You should also check out Tim’s promo video for his new book, the 4-Hour Chef. Not only is it a slick piece of content, it synthesizes the 4-Hour Ethos, whether you’re looking to learn how to cook, learn a language or learn how to be.

SXSW 2013: Uber Innovation in the Face of Legislation

uber logoWhat’s the reward for getting up early for my first SXSW Salon? A free mimosa and a pair of bright orange sunglasses. Oh, and GEEKSTA PARADISE: The Ballers of Uber, Airbnb + Github. First up, Dave McClure (of 500 Startups) sat on the stage with Uber CEO Travis Kalanick and the overarching theme of their chat was innovating in the face of strict legislation.

Many startups are born of the desire to solve a problem and Uber is no different – the company coins itself as the future of transportation. They’re currently active in 28 cities and although they’re a darling of the tech startup scene they’re not so popular with local governments and cabbies, having been accused of illegal taxicab operation.

Kalanick cites the city’s resistance to embracing Uber as protecting an incumbent industry through anti-competitive measures. To launch Uber in Austin, the drivers have to charge 20 times the taxi rate. In Denver, the cars wouldn’t be allowed to operate downtown or charge by distance and Uber would have to own all the cars that provide the transportation – an unsustainable model.

Kalanick was asked about Side Car which is regularly heralded as one of Uber’s low cost competitors and the message was the same: Side Car is Uber, but with unlicensed drivers. It keeps the cost down, but there’s certainly more controversy and the long-term sustainability is questionable. While he stated that there has to be a low cost Uber, it is at the mercy of the law.

The philosophy of open source is the opposite innovation-crippling red tape and we’re hearing more and more about entrepreneurs having to engage a two pronged approach of being creative within legislative parameters, and lobbying to extend or even remove those parameters. Member numbers give weight to this lobbying, as does strategic PR that places your issue firmly on the public agenda.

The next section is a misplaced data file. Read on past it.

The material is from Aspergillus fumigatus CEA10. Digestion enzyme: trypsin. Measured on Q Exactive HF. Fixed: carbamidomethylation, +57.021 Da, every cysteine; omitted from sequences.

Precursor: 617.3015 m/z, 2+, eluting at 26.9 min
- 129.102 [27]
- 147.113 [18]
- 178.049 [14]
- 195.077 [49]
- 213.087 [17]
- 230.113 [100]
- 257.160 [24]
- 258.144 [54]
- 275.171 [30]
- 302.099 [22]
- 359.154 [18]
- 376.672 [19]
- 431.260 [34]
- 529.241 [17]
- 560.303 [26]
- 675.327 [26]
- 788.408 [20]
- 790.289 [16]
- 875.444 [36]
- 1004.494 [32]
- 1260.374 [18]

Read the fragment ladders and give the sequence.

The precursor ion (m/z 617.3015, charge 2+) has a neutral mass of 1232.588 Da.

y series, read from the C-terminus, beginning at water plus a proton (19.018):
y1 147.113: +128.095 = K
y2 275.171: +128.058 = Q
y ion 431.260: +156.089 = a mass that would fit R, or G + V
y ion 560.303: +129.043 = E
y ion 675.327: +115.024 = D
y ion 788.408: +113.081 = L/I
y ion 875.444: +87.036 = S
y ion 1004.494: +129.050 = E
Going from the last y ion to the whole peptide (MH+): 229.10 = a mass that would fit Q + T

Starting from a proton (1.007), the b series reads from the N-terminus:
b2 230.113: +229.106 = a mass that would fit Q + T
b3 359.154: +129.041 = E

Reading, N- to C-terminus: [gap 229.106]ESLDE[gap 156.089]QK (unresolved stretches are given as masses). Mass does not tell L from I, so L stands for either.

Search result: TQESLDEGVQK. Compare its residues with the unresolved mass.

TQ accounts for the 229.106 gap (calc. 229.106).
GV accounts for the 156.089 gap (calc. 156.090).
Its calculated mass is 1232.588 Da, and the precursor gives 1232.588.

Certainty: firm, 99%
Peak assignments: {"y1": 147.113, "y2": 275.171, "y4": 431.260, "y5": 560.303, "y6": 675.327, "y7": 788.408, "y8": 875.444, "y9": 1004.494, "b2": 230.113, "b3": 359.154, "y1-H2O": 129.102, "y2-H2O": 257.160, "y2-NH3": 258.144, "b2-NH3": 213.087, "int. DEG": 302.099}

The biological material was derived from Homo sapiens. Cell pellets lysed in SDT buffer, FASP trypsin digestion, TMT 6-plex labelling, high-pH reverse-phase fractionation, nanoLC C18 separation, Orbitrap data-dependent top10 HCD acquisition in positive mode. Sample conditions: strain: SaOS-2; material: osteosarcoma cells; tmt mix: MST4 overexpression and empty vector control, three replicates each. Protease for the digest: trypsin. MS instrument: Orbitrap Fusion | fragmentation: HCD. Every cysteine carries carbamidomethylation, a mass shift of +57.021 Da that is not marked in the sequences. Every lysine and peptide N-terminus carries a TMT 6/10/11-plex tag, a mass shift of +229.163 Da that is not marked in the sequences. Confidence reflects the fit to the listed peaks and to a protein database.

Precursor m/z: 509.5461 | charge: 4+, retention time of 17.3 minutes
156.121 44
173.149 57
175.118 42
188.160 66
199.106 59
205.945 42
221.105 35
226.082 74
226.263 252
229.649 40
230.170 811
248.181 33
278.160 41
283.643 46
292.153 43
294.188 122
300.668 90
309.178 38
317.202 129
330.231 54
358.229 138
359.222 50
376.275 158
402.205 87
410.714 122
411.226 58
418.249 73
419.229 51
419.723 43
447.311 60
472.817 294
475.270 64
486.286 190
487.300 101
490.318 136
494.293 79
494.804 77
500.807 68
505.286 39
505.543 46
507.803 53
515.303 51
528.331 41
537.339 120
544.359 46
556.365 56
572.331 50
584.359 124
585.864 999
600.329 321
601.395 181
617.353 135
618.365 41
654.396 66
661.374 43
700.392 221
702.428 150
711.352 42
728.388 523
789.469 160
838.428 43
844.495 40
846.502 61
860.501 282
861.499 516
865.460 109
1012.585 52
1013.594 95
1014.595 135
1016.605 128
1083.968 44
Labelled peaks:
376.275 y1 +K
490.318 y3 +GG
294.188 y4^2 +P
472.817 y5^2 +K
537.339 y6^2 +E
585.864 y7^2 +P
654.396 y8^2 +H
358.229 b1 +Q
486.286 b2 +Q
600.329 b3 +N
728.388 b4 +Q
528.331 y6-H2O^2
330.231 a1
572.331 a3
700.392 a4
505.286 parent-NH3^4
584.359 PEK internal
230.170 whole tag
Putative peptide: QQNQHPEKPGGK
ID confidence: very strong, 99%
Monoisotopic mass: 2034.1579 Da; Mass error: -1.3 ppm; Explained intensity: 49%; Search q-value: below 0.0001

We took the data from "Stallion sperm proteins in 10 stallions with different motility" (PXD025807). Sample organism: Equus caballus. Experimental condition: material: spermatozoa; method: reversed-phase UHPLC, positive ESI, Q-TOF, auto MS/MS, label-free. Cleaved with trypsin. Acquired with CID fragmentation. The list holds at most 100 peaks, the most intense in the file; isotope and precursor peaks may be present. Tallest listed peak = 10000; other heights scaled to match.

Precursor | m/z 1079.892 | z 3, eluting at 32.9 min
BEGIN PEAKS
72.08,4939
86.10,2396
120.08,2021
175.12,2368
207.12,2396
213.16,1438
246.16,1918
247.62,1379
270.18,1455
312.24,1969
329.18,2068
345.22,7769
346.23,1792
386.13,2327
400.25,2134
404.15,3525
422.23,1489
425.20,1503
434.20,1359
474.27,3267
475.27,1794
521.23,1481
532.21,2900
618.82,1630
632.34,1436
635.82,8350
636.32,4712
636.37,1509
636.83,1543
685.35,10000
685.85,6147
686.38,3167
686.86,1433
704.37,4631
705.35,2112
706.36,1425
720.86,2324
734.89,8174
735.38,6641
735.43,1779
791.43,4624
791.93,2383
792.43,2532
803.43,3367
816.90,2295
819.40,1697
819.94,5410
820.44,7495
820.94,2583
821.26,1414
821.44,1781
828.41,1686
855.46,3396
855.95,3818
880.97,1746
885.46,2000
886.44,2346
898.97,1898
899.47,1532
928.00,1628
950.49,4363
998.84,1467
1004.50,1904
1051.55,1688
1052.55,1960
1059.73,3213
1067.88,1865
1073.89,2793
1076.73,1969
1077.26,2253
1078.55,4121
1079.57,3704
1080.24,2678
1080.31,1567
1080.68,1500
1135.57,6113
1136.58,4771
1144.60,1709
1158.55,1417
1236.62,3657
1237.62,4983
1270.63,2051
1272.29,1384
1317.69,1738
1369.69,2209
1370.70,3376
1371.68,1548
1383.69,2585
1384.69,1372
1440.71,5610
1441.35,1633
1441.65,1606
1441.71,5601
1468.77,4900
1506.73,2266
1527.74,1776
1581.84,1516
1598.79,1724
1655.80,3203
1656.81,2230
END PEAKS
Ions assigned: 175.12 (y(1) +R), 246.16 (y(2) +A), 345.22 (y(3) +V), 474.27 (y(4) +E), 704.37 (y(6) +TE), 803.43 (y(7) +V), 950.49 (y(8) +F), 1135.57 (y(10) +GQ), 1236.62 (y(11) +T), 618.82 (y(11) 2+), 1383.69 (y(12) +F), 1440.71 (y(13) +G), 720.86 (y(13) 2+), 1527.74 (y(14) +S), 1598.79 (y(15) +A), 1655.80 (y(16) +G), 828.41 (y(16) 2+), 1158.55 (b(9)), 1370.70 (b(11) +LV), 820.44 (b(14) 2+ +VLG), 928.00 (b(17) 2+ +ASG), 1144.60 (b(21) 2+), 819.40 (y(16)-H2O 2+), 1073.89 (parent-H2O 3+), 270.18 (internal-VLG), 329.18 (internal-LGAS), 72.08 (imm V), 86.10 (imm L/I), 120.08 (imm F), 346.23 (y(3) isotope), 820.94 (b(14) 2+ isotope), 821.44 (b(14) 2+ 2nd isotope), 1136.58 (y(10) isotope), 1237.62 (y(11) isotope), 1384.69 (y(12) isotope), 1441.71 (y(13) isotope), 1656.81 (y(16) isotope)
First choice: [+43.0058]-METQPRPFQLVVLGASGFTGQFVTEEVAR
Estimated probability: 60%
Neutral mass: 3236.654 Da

It’s nice to see the content extend outside downtown Austin with a livestream feed. You can catch the replay at The Lean Startup SXSW site or sift through the Salon’s Twitter hashtag for key takeaways.

Follow Travis, follow Eric, follow Joe, follow Dave.

Beyond the Panel: How to Leverage SXSW Speaking Opps for Maximum PR

Conference and festival season is well and truly upon us. Two marquee industry events, the SXSW and the 4As Transformation conference, kick-off this weekend and many of us are busy preparing for events, panels and presentations. Standing out amongst a sea of stimulating content isn’t easy but there are people who nail it time and time again. So what makes a winning formula?

Ad exec Cindy Gallop – whom you may recall from her brilliant Ted Talk “Make Love Not Porn,” — is a prime example of a savvy speaker who leverages her appearances for maximum PR value. Gallop has built a strong social network of followers who amplify the effort she puts into every speaking opportunity, ensuring her content reaches a much larger audience than the one sitting directly in front of her. She’s also very smart about her content; it’s provocative, unique and she delivers it in emotive, shareable quips that people can’t help but tweet — and in many cases, this social buzz begets editorial coverage.

If you have a speaking slot at SXSW (or anywhere else for that matter), you’ve got a fantastic opportunity to spread your message to attendees, as well as all your other stakeholders around the country.  Here are some tips to make the most of the opportunity:

  1. Reporters make great presentation guests, so invite them! A media blast alerting relevant reporters to your presentation is essential. Keep it short and sweet – these guys get inundated during SXSW, but even if they can’t make it to your presentation you’ve opened the dialogue for follow-up pitching and deeper dives into the topic.
  2. What’s the bigger picture? Ensure the content of your panel ladders up to a bigger picture PR strategy. You can publish POVs before and after your panel to start and maintain dialogue around your topic, through bylines placed in relevant media outlets or even on your own corporate blog.
  3. Invite everyone you meet. Much of the value of SXSW comes in the interactions with people on the fly – at parties, workshops or standing in line. Carrying something to give to the people you meet telling them about your presentation/panel works a treat, so consider securing some business cards that you can hand out in the days leading up to your session. A piece of card handed from human to human is still effective, even in this digital world.